It's hard to say Cowboys enjoyed unfair edge

March 13, 2012

Jerry Jones and Dan Snyder have been close friends for years. They've vacationed together as well as consulted each other in business ventures.

And on Monday, they were stripped by the NFL of a combined $46 million in salary-cap room for how they structured contracts during an uncapped season. The Cowboys were docked $10 million for their creative structuring of wide receiver Miles Austin's contract extension a year and a half ago. The Redskins reportedly moved large portions of base salaries to players such as cornerback DeAngelo Hall and defensive tackle Albert Haynesworth.

The timing of the ruling Monday – the day before the free agency period was set to open – seemed especially punitive by NFL commissioner Roger Goodell. The Cowboys will be able to spread the $10 million hit over two seasons, but it still put them in scramble mode. Jones has always been known as a maverick, so it's no surprise he'd be implicated in trying to circumvent league rules. The problem is that most of us weren't aware the league had hard and fast rules during the uncapped season. Here's the statement the league issued:

"The Management Council Executive Committee determined that the contract practices of a small number of clubs during the 2010 league year created an unacceptable risk to future competitive balance, particularly in light of the relatively modest salary cap growth projected for the new agreement's early years. To remedy these effects and preserve competitive balance throughout the league, the parties to the CBA agreed to adjustments to team salary for the 2012 and 2013 seasons."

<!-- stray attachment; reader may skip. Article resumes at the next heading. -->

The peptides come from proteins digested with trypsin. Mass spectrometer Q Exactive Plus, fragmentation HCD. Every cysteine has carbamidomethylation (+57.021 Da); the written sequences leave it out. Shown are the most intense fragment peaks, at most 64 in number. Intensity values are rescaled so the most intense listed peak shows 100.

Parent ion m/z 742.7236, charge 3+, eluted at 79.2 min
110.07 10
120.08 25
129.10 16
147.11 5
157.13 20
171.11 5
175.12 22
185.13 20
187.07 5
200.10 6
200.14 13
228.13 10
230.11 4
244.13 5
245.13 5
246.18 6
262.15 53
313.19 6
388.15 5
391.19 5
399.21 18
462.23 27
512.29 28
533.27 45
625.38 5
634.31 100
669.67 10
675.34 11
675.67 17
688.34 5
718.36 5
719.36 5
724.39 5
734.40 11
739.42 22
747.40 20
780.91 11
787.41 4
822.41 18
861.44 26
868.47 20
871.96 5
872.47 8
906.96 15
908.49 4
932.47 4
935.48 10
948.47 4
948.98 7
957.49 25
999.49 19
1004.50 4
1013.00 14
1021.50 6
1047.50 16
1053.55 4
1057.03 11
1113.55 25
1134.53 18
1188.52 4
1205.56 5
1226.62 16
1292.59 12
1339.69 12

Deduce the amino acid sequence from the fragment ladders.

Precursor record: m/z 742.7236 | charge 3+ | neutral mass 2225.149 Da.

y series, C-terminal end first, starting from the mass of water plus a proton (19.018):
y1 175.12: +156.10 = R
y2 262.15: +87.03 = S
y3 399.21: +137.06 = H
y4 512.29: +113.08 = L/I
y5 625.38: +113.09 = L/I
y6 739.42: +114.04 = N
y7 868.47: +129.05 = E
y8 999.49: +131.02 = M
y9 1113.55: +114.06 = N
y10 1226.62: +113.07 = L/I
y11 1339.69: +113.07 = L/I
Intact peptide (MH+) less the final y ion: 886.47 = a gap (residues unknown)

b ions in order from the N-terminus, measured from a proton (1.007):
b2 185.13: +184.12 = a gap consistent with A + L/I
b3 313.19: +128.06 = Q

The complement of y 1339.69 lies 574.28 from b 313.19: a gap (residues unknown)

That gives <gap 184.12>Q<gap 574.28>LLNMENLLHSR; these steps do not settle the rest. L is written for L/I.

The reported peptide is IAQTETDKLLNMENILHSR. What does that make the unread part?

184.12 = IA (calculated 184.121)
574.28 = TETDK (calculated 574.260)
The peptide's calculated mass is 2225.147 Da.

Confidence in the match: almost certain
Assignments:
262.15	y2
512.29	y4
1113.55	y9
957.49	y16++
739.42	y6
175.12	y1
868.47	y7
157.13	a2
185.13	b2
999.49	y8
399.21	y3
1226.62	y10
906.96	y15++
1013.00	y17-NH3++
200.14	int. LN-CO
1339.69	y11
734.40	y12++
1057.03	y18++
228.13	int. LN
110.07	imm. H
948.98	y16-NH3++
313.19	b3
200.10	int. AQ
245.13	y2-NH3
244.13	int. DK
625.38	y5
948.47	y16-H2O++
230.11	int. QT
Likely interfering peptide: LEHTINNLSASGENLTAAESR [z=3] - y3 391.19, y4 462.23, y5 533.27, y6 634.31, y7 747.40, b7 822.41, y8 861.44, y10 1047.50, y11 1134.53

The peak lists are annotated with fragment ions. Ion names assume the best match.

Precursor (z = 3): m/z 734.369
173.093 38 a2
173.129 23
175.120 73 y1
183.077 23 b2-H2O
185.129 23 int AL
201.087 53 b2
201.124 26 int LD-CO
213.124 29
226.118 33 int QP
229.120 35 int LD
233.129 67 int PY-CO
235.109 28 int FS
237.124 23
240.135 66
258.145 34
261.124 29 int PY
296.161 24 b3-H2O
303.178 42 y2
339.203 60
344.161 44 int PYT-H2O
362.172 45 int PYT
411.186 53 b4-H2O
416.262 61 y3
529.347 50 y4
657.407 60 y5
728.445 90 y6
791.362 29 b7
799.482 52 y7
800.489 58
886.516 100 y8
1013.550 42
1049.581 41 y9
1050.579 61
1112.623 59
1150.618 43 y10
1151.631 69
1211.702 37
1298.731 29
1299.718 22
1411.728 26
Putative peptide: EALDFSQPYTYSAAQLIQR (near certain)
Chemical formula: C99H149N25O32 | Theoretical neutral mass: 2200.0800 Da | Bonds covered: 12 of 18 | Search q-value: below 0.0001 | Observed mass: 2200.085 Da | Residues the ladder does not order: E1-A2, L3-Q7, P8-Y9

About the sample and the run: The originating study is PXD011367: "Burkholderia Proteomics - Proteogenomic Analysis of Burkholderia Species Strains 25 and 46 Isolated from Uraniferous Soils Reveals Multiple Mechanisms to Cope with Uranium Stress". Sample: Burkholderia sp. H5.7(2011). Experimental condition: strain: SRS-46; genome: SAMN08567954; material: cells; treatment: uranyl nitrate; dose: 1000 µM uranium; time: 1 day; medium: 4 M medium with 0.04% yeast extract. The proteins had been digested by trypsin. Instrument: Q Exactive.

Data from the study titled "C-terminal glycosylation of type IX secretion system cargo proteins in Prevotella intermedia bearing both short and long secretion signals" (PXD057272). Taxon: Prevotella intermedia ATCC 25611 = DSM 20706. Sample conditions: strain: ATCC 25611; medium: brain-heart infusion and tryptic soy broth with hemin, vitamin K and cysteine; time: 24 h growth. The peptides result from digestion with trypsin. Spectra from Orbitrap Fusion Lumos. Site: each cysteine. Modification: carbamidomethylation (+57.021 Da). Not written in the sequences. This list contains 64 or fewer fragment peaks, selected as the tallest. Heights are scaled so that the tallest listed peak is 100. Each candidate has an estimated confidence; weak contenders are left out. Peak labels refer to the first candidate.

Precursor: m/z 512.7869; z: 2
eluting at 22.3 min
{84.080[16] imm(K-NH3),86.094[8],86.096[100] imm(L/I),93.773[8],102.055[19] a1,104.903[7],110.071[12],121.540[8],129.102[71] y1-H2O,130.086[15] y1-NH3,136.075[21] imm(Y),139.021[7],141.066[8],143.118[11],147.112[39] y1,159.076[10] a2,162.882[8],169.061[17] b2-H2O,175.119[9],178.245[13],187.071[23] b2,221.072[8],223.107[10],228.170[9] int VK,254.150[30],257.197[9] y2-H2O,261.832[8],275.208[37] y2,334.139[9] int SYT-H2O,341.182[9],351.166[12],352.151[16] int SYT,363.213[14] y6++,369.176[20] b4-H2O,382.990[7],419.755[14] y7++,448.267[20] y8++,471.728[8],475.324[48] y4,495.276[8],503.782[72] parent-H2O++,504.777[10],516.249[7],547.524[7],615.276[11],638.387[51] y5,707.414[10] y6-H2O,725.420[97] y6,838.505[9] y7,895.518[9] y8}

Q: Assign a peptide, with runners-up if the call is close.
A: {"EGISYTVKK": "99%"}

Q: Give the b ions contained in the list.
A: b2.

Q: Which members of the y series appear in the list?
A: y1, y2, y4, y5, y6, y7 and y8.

Substitute the word "punishment" for "adjustment" and you get the picture. But with all due respect to the league's unwritten rules, did anyone actually think the Cowboys and Redskins operated at a "competitive advantage" over the past couple of seasons?

The Cowboys front-loaded a $54 million contract for Austin and then watched him fall off the map in 2011 because of injuries and subpar play. It seems odd the other owners would make such a stink given these two organizations' records over the past 15 years or so. The owners should be delighted that Snyder wasted millions on Haynesworth.

But all jokes aside, the Cowboys obviously have some smart guys monitoring the salary cap in Jones' son, Stephen, and his assistant, Todd Williams. These are not the most brazen men you'll come across in the league and they've managed the cap for years without being penalized. In fact, you heard Jerry and Stephen talking during the uncapped season about trying to stay within the NFL's guidelines and not violate the spirit of any unwritten rules.

At least one of my longtime colleagues has suggested this is a sign of how Jerry's standing in the league has been diminished. But it's hard for me to believe Goodell would turn his back on a man who personally financed $750 million of his $1.2 billion stadium. This appears to be a situation where Goodell caved to a group of owners who've always felt like Jones didn't play by the rules.

This is not a crippling punishment for the Cowboys when compared to what the Redskins received. An organization that just mortgaged its future for the rights to draft Baylor quarterback Robert Griffin III will now struggle to put anyone around him. That's why the Redskins started releasing players immediately upon hearing the news. The Cowboys responded with a sternly worded press release Monday evening.

"The Dallas Cowboys were in compliance with all league salary cap rules during the uncapped year. We look forward to the start of free agency period where our commitment to improving our team remains unchanged."

In a weird way, this punishment actually provides some cover for the elder Jones. If the Cowboys aren't able to land a top name in free agency such as Brandon Carr or Cortland Finnegan, the owner can point toward the league's punishment. But the Redskins, who have spent lavishly in free agency, will have a much easier time making that claim. One high-ranking member of the organization sent a text Tuesday indicating the Cowboys would still be in the thick of things.

"We will find a way if the good players come to us," said the source.

Jones is usually a pretty easy target, but it's hard to fault him for trying to be creative during an uncapped season. And if the Cowboys truly have enjoyed an unfair advantage recently, you'd hate to see what happens if they start following the rules.